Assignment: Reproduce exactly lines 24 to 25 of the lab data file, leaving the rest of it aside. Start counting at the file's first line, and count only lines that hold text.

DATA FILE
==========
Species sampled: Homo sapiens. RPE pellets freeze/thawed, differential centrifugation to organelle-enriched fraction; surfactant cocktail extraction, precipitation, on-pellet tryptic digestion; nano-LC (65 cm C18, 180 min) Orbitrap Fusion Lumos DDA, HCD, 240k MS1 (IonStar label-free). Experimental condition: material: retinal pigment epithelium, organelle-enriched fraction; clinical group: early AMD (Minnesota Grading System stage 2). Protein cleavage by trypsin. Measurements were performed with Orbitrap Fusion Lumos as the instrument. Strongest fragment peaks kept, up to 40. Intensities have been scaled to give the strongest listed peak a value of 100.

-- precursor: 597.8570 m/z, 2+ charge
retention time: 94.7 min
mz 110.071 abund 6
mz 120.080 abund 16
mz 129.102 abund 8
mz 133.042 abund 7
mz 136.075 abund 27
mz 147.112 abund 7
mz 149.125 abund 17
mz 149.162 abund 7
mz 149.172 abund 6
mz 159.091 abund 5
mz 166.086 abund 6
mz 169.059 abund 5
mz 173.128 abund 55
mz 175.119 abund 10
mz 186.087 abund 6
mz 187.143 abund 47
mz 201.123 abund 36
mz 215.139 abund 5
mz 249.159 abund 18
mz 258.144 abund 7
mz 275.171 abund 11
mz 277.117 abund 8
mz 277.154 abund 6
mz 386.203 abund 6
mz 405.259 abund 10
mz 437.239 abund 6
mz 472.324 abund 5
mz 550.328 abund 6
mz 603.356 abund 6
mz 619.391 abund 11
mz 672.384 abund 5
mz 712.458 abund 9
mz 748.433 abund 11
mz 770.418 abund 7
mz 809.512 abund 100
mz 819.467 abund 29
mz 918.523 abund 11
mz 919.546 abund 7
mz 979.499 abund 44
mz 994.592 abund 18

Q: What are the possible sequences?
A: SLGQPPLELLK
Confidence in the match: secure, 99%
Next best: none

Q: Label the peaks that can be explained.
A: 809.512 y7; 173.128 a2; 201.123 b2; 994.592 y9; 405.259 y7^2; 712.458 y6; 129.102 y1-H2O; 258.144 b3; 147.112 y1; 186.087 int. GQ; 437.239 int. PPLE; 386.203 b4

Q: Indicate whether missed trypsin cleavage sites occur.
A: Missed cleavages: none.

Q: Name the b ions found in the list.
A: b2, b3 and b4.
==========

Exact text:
mz 275.171 abund 11
mz 277.117 abund 8